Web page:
Untaroiu, A. , Hayrapetian, V. , Untaroiu, C. D. , Wood, H. G. , Schiavello, B. , and McGuire, J. , 2013, “ On the Dynamic Properties of Pump Liquid Seals,” ASME J. Fluids Eng., 135(5), p. 051104. [CrossRef]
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Figures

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Fig. 1

(a) Fluid flow path through seal geometry and (b) parameterization of the seal grooves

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Fig. 2

Seal model reduction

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Fig. 3

Direct stiffness coefficient response near the design point of minimum leakage, with respect to width and flat width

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Fig. 4

Direct stiffness coefficient response near the design point of minimum leakage, with respect to entrance angle and exit angle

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Fig. 5

Direct stiffness coefficient response near the design point of minimum leakage, with respect to width and depth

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Fig. 6

Groove geometry number 41, streamlines and pressure profile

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Fig. 7

Cross-coupled stiffness coefficient response near the design point of minimum leakage, with respect to width and flat width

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Fig. 8

Cross-coupled stiffness coefficient response near the design point of minimum leakage, with respect to entrance angle and exit angle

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Fig. 9

Cross-coupled stiffness coefficient response near the design point of minimum leakage, with respect to width and depth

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Fig. 10

Direct damping coefficient response near the design point of minimum leakage, with respect to width and flat width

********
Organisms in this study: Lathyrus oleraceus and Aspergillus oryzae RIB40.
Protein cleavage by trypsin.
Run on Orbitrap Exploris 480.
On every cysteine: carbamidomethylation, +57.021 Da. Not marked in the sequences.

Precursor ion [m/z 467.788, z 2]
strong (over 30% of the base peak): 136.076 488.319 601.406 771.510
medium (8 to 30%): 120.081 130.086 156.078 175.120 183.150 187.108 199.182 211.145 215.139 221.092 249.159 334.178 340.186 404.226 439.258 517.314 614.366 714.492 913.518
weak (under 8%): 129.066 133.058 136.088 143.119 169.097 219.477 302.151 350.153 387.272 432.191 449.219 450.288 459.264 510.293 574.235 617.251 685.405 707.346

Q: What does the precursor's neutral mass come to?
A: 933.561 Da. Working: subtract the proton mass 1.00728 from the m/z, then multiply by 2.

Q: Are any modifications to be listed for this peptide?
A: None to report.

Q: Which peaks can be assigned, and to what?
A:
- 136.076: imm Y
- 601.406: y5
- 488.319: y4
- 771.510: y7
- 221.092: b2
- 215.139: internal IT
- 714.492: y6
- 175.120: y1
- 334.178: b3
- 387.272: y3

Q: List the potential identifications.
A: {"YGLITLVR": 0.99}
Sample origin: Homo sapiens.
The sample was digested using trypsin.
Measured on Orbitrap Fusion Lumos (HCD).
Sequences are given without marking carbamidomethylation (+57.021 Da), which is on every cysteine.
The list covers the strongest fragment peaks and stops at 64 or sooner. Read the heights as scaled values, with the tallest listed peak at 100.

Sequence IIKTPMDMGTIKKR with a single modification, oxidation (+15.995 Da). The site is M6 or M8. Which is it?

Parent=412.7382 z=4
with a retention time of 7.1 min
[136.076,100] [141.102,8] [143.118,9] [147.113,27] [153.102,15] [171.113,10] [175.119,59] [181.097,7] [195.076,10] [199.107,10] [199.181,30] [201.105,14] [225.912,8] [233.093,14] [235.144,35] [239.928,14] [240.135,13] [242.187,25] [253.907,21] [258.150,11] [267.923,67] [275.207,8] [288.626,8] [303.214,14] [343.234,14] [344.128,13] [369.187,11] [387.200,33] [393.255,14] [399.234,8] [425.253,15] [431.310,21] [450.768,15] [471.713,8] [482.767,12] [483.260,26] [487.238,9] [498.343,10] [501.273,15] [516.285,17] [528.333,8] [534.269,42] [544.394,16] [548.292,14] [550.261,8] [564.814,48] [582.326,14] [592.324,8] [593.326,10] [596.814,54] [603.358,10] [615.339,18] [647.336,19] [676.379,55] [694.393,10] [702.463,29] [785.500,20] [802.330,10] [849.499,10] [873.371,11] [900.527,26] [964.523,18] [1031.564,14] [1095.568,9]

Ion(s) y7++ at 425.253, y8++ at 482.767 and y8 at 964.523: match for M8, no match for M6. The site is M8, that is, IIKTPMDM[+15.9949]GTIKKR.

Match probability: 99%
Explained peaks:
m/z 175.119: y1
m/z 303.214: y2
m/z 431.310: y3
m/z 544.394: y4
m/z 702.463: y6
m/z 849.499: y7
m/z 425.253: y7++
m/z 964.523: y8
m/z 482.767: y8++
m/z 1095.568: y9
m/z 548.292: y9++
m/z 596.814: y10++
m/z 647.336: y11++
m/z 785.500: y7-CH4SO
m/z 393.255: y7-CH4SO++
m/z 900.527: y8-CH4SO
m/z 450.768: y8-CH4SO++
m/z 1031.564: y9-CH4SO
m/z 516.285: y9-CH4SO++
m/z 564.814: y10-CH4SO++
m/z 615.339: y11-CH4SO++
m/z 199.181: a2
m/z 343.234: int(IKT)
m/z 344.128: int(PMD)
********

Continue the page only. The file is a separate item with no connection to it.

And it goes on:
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Fig. 11

Direct damping coefficient response near the design point of minimum leakage, with respect to entrance angle and exit angle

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Fig. 12

Direct damping coefficient response near the design point of minimum leakage, with respect to width and depth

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Fig. 13

Direct-mass coefficient response near the design point of minimum leakage, with respect to width and flat width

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Fig. 14

Direct-mass coefficient response near the design point of minimum leakage, with respect to entrance angle and exit angle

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Fig. 15

Direct-mass coefficient response near the design point of minimum leakage, with respect to width and depth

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Fig. 16

Selected test case groove geometry profiles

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Fig. 17

Natural frequency of full pump system with test case seal geometries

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Fig. 18

Log-decrement of full pump system with test case seal geometries